HIKAKU BUNGAKU Journal of Comparative Literature
Online ISSN : 2189-6844
Print ISSN : 0440-8039
ISSN-L : 0440-8039
Current issue
Displaying 1-24 of 24 articles from this issue
  • SATO Hikari
    2023 Volume 65 Pages 7-21
    Published: March 31, 2023
    Released on J-STAGE: April 01, 2024

     It is well known that OE Kenzaburo (1935- ) drew inspiration from the poems and paintings of William Blake and that he often provided misleading interpretations of Blake’s texts.

     The narrator (‘I’) in ‘Rouse Up O Young Men of the New Age!’ is an enthusiastic reader of Blake and a father of a brain-damaged son. He mentions The Book of Thel in which Blake describes a soul who refuses to be born into the world of Experience and returns to Innocence. The narrator, however, does not mention her flight and quotes the third stanza from ‘To Tirzah’, a poem about the sorrow of birth in Songs of Innocence and of Experience, as though it were part of The Book of Thel.

     Similarly, the narrator introduces the reader to the design of plate 76 in Jerusalem, presenting the text in plate 96 as though it were a dialogue between Jesus and Albion drawn on plate 76. The narrator describes the struggle of an innocent soul (his son) in this world, comparing himself to the aged Jesus and his son to young Albion.

     The narrator reads Blake, not in Blake’s context but in the context of his own personal life and consequently presents Blake as a poet of social protest rather than a religious poet who explored the notion of selfhood and self-annihilation. He re-creates Blake for his profound story of a father, his disabled son, family and society.

    Download PDF (920K)
  • Kunikida Doppo’s Reception of Turgenev in ‘Unmei Ronja’ (The Fatalist)
    ASHIKAWA Takayuki
    2023 Volume 65 Pages 22-36
    Published: March 31, 2023
    Released on J-STAGE: April 01, 2024

     Building upon the work of Ashiya Nobukazu, this article illustrates the influence of Constance Garnett’s English-language translations of two stories by Ivan Turgenev̶ ‘The Old Woman’ (in ‘Poems in Prose’, 1897) and ‘The Dream’ (1897)̶upon Kunikida Doppo’s short story ‘Unmei Ronja’ (The Fatalist, 1903). I argue that ‘The Dream’ inspired the thematization in ‘The Fatalist’ of certain “forces of fate” that surpass the “powers of man” and that are linked to the “mystery” of a character’s “secret birth.” I further demonstrate that ‘The Old Woman’ and ‘The Fatalist’ share the common motif of a personified “fate” that drives man downwards into a “hole.” Indeed, ‘The Fatalist’ presents a plot that could be interpreted as portraying the power of “fate” to lead a person to commit suicide.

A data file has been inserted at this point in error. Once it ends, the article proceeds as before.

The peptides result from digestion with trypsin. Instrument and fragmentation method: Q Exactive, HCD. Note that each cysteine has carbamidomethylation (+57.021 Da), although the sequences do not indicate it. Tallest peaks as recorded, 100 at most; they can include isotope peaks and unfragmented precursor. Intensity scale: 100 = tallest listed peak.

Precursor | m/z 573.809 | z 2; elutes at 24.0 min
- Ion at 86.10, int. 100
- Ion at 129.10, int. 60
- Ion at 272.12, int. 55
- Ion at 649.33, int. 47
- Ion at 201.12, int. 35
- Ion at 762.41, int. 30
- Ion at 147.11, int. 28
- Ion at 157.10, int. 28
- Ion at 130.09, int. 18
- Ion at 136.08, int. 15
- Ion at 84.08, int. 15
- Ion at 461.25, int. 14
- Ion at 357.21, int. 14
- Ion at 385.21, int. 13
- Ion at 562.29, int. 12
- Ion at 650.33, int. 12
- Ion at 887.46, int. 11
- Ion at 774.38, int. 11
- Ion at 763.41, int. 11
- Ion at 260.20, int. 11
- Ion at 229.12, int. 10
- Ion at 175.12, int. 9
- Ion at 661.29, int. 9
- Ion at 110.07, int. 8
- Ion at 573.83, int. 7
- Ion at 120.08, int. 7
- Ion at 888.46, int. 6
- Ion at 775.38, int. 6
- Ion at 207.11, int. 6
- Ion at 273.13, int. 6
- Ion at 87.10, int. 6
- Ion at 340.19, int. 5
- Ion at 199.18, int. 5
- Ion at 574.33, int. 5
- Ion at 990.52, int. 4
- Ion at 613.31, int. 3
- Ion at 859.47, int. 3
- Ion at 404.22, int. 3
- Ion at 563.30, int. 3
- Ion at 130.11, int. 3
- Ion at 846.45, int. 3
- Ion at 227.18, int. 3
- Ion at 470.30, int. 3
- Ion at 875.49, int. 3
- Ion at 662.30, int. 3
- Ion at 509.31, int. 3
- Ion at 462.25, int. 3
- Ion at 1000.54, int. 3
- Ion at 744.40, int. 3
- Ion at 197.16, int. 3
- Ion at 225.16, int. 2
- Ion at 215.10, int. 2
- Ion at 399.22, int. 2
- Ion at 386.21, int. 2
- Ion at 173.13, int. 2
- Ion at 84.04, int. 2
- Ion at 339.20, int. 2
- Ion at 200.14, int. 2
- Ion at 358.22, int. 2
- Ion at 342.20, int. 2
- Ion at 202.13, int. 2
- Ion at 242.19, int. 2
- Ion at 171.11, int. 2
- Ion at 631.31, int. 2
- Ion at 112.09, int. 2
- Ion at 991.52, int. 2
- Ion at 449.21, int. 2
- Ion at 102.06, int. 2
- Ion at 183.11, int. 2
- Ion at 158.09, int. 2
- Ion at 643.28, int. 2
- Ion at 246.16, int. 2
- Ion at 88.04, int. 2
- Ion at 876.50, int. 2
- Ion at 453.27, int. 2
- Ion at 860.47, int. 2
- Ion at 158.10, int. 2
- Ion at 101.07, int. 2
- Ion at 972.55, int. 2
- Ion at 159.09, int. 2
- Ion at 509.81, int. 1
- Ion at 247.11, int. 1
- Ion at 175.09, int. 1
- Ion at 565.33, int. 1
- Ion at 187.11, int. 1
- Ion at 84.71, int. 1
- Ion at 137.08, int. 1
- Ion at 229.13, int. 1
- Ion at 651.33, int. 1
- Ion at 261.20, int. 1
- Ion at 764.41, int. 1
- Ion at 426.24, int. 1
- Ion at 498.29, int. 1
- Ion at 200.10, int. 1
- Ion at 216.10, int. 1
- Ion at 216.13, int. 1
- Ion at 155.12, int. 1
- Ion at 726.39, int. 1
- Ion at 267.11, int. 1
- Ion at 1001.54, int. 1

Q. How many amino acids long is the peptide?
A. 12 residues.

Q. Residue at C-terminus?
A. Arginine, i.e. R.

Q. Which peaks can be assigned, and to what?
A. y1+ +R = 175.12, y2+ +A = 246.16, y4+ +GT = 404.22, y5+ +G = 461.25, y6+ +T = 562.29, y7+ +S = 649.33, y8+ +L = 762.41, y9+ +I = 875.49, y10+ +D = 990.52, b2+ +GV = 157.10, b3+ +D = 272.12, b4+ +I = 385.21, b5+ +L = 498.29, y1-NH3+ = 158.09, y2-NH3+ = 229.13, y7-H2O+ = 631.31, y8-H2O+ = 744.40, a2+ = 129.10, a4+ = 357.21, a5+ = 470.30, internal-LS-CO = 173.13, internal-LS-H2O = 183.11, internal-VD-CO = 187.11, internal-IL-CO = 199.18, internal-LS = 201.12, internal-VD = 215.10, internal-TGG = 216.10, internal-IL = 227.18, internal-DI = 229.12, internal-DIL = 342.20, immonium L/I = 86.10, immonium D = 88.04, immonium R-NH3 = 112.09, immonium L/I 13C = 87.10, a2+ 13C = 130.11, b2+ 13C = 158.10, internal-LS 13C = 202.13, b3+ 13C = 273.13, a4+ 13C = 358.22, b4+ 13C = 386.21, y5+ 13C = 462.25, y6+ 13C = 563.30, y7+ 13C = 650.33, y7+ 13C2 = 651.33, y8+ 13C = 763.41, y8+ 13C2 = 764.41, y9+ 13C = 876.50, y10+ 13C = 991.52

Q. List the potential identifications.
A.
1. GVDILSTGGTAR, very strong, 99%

Natsume Soseki read ‘The Fatalist’ upon its republication in Doppo’s collection of short stories, Unmei (Destiny, 1906), and stated that he found something “new” in the story. Around this time, Soseki published chapter eleven of Wagahai wa Neko de Aru (I Am a Cat, 1906), in which the protagonist, a cat, remarks, “Human fate ends in suicide.” The experience of reading ‘The Fatalist’ may have encouraged Soseki to describe suicide as “human fate”̶a point of great literary-historical interest given that Soseki would later speak of the “fatedness” of “K’s” suicide and of “Sensei’s” likely suicide in the novel Kokoro (The Heart, 1914).

    Download PDF (986K)
  • ― Focusing on the Emphasis on Loyalty
    GUO Xiaoying
    2023 Volume 65 Pages 37-50
    Published: March 31, 2023
    Released on J-STAGE: April 01, 2024

     Lafcadio Hearn was a writer and folklorist who came to Japan during the Meiji era. Prior studies have focused on the supernatural tales he wrote after his arrival in Japan in 1890, including the famous Kwaidan (1904). However, his collection of fantastic tales written in America, Chinese Ghost Stories (1887), has not received much attention.

     This paper analyzes one of the stories in Chinese Ghost Stories, “The Tale of the Porcelain-God”, about a porcelain craftsman who sacrifices himself to make a beautiful vase for the emperor. The story about human sacrifice is derived from a Chinese folk legend Hearn found in the records of French missionaries. This paper examines Hearn's rewriting of “The Tale of the Porcelain God”, especially Hearn's changing of the theme̶from the celebration of the spirit of rebellion in the original to the emphasis on loyalty in his rewrite. At the same time, Hearn demonstrates the porcelain craftsman's commitment to artistry by the dialogue between the porcelain craftsman and the Spirit of the Furnace. This act demonstrates loyalty to the art and this paper also examines Hearn's view of art by this changing. I argue that commitment to artistry is a central factor in its realization and the “loyalty” praised by the emperor is only the result. We can glimpse a part of Hearn's ideal of society in seeking conformity between the “individual” and the “group”.

    Download PDF (874K)
  • The Translation, Reception and Cultural Agenda of Maxine Hong Kingston’s The Woman Warrior in China
    WANG Liying
    2023 Volume 65 Pages 224-206
    Published: March 31, 2023
    Released on J-STAGE: April 01, 2024